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Cyclical stocks

Cyclical stocks are correlated with macroeconomic cycles.

What are cyclical stocks?

They are stocks that belong to a company that produces a particular good or service and where the stock price fluctuates depending on whether the economy is doing well or not. So when the economy is booming, cyclical stocks will increase. When the economy is in a recession, however, they will decrease.

For example, holiday companies – such as airlines and holiday agents – typically rely on the economy doing well for people to book them (because if you’re strapped for cash during a recession, booking a holiday wouldn’t be on top of your priorities, would it?!). That means that when the economy takes a hit, the stocks of holiday companies will take a hit too. In a nutshell, cyclical stocks are more prone to volatility.

Cyclical stocks are distinguishable from non-cyclical stocks which belong to companies that produce consumer staple products we need, such as toothpaste, soap, oil, salt, potatoes and so on...this means the stock value is way less turbulent, regardless of the overall economic performance. But we won’t get into that here…


  • Cyclical stocks are correlated with macroeconomic cycles
  • They go up when the economy is doing well and down when the economy is in a recession
  • Cyclical stocks belong to a companies that produce a particular good or service which people won't prioritise buying when the economy is down
  • Examples of cyclical stocks include luxury cars, airlines and restaurants

Investing in cyclical stocks

Due to the uncertainty surrounding cyclical stocks, it is important to time your purchase well – and that’s hard to do. If someone purchases a cyclical stock at the wrong stage of a cycle, for example, the stock could plummet and it could take years to get it back to the price at which you bought it. That being said, there are lots of potential gains to make if you time it well. For example, those who invested in Tesla before the pandemic would have seen their stocks skyrocket during 2020. If you decide to invest in cyclical stocks, proceed with caution – research and timing is everything and there are no guarantees.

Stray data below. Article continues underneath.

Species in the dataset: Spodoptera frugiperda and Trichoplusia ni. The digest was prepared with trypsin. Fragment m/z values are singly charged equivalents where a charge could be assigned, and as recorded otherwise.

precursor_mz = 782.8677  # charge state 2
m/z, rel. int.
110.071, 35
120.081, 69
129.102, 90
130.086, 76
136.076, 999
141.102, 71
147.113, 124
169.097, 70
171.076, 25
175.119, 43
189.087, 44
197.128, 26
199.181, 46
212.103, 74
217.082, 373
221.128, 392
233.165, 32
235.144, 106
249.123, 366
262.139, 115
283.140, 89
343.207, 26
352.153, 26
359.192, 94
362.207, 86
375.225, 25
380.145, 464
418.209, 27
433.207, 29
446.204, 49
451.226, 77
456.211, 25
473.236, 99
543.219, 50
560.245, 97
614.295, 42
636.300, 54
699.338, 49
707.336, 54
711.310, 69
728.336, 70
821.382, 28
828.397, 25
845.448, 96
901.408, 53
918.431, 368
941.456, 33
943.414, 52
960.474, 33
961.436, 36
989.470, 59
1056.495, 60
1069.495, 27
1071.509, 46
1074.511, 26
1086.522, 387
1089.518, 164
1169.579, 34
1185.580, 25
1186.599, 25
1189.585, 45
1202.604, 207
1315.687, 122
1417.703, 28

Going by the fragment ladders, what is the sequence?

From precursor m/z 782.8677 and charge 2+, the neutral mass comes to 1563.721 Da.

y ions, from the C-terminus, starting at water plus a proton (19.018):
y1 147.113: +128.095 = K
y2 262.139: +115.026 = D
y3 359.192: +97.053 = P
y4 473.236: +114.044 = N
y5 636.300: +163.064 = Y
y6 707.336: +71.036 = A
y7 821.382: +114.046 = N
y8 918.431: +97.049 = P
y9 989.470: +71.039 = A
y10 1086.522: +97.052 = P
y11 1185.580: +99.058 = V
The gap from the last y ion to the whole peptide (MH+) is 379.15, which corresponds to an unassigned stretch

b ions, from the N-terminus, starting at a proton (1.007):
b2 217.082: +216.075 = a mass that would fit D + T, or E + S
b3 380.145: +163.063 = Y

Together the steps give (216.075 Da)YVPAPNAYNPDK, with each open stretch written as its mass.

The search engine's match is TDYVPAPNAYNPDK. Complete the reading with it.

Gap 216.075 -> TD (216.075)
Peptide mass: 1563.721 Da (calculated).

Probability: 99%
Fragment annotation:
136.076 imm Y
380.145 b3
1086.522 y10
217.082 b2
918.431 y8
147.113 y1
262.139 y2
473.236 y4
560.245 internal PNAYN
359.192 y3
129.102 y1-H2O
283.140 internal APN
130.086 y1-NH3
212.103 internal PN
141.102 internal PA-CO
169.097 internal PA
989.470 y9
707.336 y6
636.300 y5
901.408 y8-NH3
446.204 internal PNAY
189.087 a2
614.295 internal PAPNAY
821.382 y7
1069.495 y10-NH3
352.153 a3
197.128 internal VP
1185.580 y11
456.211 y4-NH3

Cyclical stock examples

  1. Airlines: When the economy is booming, people have more financial means to book a holiday abroad.
  2. Hotels: The same goes for hotels which rely on people having the means to travel.
  3. Retail: Retail outlets will see a decrease in sales during economic freezes when people have less money to spend.
  4. Restaurants: Restaurant stocks take a hit when more people dine at home to save extra cash during the week.
  5. Technology: Individuals and businesses are less inclined to fork out on the latest technologies and electronic devices during recessions.

Companies that have cyclical stocks

Want to know what sort of companies hold cyclical stocks? Here’s some examples for you:

Netflix: £50 billion was wiped from Netflix’s value when a large portion of subscribers decided to terminate their subscription from the streaming service. There were many reasons why subscribers quit, but one reason is because the streaming giant upped their prices during a period when the economy wasn’t doing great.

Walt Disney: During recessions, Walt Disney is one of the companies likely to take a hit. During the Covid-19 pandemic, for example, people were unable to travel to the resorts where large sums of the company’s profit is made. But as travel restrictions eased, stocks went back up.

Ford: An automotive company, like Ford, is cyclical because cars have a certain life-span and people have to purchase a new one every few years. In a recession, most people will try to stretch out their life-span and attempt to use the one they have until it’s on its last legs!